Following the exhilarating win, the Nets took off for Milwaukee for a back-to-back on Saturday. Except Lopez didn’t board the plane. He was ordered to stay home to rest.
So much for the team of new players building on its newfound chemistry with Lopez.
The organization can throw around all the analytics and performance reports it can produce, but the decision not to dress Lopez for Game 3 can only be interpreted as a sign that it has motives that go beyond anything it has made public.
It’s not like Lopez is Kevin Garnett, who was routinely given nights off on back-to-backs during his season-plus as a Net. Lopez is 12 years younger and has considerably less tread on his tires than KG.
It’s not like the Nets need to keep Lopez fresh for a lengthy playoff run either. In the “Spurs model,” of which Marks is uniquely familiar after working in the San Antonio organization for four years, programmed rest makes sense for a team that expects to be playing into June every season. On the other hand, if he’s not dealt by the trade deadline, Lopez may be shut down for good soon after, like he was last April.
And if playing Lopez was too much of a risk after a mere 26-minute stint, then why didn’t the Nets rest point guard Jeremy Lin as well? Lin battled through a rough 4-of-16, four-turnover outing in the Nets’ heartbreaking 110-108 loss to the Bucks.
Lin is the same age as Lopez and played 34 minutes against Indiana the night before — and in a much more frenzied state due to the added adrenaline he felt from his prodigal return to New York City. Yet Lin was active in Milwaukee.
For those who point to Lopez’s feet as a factor — he had multiple surgeries in prior years to correct structural problems — he hasn’t missed a game related to these issues in the last two seasons. ESPN reported that Lopez had a bout with plantar fasciitis in the summer, but he was not limited in any way during training camp and played in five of the six preseason games.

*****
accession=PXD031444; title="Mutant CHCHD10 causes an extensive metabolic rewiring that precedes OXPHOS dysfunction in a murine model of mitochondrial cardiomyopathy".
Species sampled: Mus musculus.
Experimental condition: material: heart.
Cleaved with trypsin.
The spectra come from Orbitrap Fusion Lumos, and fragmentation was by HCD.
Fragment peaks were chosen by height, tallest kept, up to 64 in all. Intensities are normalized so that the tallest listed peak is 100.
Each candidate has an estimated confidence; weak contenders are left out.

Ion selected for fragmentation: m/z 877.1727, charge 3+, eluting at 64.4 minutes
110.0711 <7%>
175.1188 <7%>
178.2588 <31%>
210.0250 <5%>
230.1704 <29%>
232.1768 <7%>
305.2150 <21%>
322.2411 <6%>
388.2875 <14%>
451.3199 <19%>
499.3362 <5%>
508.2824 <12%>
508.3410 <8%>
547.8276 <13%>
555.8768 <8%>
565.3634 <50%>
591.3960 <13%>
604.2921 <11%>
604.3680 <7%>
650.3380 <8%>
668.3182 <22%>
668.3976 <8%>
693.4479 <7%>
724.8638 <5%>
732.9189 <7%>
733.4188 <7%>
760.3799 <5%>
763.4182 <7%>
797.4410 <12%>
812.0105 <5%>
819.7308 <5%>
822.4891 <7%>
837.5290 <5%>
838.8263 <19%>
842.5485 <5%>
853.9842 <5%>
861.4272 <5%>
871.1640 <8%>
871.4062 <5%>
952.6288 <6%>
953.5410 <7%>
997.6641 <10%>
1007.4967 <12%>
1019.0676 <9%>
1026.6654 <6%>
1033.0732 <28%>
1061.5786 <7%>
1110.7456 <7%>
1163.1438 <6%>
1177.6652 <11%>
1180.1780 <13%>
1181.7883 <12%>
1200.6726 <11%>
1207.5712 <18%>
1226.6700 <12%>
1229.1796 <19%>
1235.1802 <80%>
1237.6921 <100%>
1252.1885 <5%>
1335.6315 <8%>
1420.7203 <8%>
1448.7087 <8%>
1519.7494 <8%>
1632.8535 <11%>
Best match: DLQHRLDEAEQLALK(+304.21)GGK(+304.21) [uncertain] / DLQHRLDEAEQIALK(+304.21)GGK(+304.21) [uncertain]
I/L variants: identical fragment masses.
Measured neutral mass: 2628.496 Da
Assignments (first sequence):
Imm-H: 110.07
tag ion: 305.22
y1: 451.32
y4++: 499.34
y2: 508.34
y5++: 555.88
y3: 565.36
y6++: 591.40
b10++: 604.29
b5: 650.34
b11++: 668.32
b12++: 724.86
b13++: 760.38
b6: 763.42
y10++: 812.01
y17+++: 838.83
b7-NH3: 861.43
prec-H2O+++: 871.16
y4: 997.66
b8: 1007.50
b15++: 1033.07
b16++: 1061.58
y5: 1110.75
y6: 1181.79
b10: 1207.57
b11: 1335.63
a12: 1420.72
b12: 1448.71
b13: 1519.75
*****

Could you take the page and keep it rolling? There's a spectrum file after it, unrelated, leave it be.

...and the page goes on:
No, the Nets said that Lopez was fit to participate Saturday. The organization opted to “protect” their asset for a future gain over going for the immediate dividend from what could have been a win had Lopez taken the minutes given instead to the incorrigible Anthony Bennett against the Bucks.
This whole dance is all about maximizing long-term returns. If any health concerns were to surface, Lopez’s trade value would plummet further. Hence, the kid-glove treatment given to him at the start of this season.
I do trust Marks, who took over from King in February, to know when to buy and sell. Marks was able to acquire a first-round draft choice from Indiana in exchange for tweener forward Thaddeus Young over the summer. Though I initially thought that the 20th overall selection (which the Nets used to select Caris LeVert) was not adequate compensation, I accept that final judgment of the deal must be withheld until we know if LeVert can recover from his own foot problems to fulfill his significant potential.
One would think that Lopez would garner even better consideration, but the rest of the league has yet to agree with that premise. Lopez has come a long way down from all those rumors in which he was labeled as the primary target going the other way for All-Star center Dwight Howard, the object of King’s affection for years.
In the alleged Thunder trade, the Nets were supposed to get point guard Reggie Jackson in return, but at the last minute Oklahoma City pulled back and pivoted towards a deal with Utah for Enes Kanter. Remember that at the time Jackson was just a promising backup with a questionable attitude and Lopez was playing the most complete basketball of his career.
For the Nets to execute a trade this season (which would most likely occur after mid-December, when signed free agents are eligible to be dealt), they would probably have to take back players under contract so their partner could fit Lopez, who has another season to go on his three-year, $63.5 million max contract, in under the league’s salary cap.
Maybe if Marks takes on a bad one, he could pry a decent first-round pick from some unsuspecting team, as the Celtics did in 2013 when the Nets offloaded Gerald Wallace in the Garnett/Paul Pierce blockbuster.
Alas, no NBA organization is employing Billy King these days.
In any event, I’m betting that Marks will ultimately settle for the best offer he can get before the deadline to finally send Lopez to a new home.
For a FAN’s perspective of the Nets, Jets and the NHL, follow Steve on Twitter @SteveLichtenst1